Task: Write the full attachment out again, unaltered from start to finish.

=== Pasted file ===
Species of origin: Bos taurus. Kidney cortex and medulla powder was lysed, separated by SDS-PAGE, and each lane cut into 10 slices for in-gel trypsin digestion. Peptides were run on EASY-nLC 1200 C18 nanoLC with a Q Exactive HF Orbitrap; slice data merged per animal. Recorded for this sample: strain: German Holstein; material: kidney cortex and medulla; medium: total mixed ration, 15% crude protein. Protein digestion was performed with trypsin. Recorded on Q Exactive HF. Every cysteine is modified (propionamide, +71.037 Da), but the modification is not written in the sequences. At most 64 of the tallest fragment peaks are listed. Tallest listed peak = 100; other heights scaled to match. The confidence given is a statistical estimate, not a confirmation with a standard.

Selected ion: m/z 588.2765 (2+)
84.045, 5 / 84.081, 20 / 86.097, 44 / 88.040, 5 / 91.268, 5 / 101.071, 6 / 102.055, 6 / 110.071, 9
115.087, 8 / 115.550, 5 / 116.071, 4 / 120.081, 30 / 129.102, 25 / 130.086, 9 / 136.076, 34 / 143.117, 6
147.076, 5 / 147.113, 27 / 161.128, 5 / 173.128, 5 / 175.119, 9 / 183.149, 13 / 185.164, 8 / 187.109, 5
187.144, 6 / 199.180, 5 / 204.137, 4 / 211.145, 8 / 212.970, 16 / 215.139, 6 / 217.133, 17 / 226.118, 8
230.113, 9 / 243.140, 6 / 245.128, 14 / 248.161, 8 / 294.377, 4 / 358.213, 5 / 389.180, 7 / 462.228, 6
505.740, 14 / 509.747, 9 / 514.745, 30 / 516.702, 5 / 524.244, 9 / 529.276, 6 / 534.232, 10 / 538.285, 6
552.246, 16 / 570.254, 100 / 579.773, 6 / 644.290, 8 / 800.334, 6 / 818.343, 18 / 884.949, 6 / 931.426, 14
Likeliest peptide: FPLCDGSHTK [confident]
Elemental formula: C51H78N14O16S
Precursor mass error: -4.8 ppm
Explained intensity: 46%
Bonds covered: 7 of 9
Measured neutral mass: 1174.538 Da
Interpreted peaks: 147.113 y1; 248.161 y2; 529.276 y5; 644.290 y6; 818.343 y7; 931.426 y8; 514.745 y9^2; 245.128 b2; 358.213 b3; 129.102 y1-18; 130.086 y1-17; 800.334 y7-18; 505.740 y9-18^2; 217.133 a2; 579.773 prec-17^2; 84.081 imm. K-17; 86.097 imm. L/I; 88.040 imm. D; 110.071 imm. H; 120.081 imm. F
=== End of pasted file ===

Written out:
Species of origin: Bos taurus. Kidney cortex and medulla powder was lysed, separated by SDS-PAGE, and each lane cut into 10 slices for in-gel trypsin digestion. Peptides were run on EASY-nLC 1200 C18 nanoLC with a Q Exactive HF Orbitrap; slice data merged per animal. Recorded for this sample: strain: German Holstein; material: kidney cortex and medulla; medium: total mixed ration, 15% crude protein. Protein digestion was performed with trypsin. Recorded on Q Exactive HF. Every cysteine is modified (propionamide, +71.037 Da), but the modification is not written in the sequences. At most 64 of the tallest fragment peaks are listed. Tallest listed peak = 100; other heights scaled to match. The confidence given is a statistical estimate, not a confirmation with a standard.

Selected ion: m/z 588.2765 (2+)
84.045, 5 / 84.081, 20 / 86.097, 44 / 88.040, 5 / 91.268, 5 / 101.071, 6 / 102.055, 6 / 110.071, 9
115.087, 8 / 115.550, 5 / 116.071, 4 / 120.081, 30 / 129.102, 25 / 130.086, 9 / 136.076, 34 / 143.117, 6
147.076, 5 / 147.113, 27 / 161.128, 5 / 173.128, 5 / 175.119, 9 / 183.149, 13 / 185.164, 8 / 187.109, 5
187.144, 6 / 199.180, 5 / 204.137, 4 / 211.145, 8 / 212.970, 16 / 215.139, 6 / 217.133, 17 / 226.118, 8
230.113, 9 / 243.140, 6 / 245.128, 14 / 248.161, 8 / 294.377, 4 / 358.213, 5 / 389.180, 7 / 462.228, 6
505.740, 14 / 509.747, 9 / 514.745, 30 / 516.702, 5 / 524.244, 9 / 529.276, 6 / 534.232, 10 / 538.285, 6
552.246, 16 / 570.254, 100 / 579.773, 6 / 644.290, 8 / 800.334, 6 / 818.343, 18 / 884.949, 6 / 931.426, 14
Likeliest peptide: FPLCDGSHTK [confident]
Elemental formula: C51H78N14O16S
Precursor mass error: -4.8 ppm
Explained intensity: 46%
Bonds covered: 7 of 9
Measured neutral mass: 1174.538 Da
Interpreted peaks: 147.113 y1; 248.161 y2; 529.276 y5; 644.290 y6; 818.343 y7; 931.426 y8; 514.745 y9^2; 245.128 b2; 358.213 b3; 129.102 y1-18; 130.086 y1-17; 800.334 y7-18; 505.740 y9-18^2; 217.133 a2; 579.773 prec-17^2; 84.081 imm. K-17; 86.097 imm. L/I; 88.040 imm. D; 110.071 imm. H; 120.081 imm. F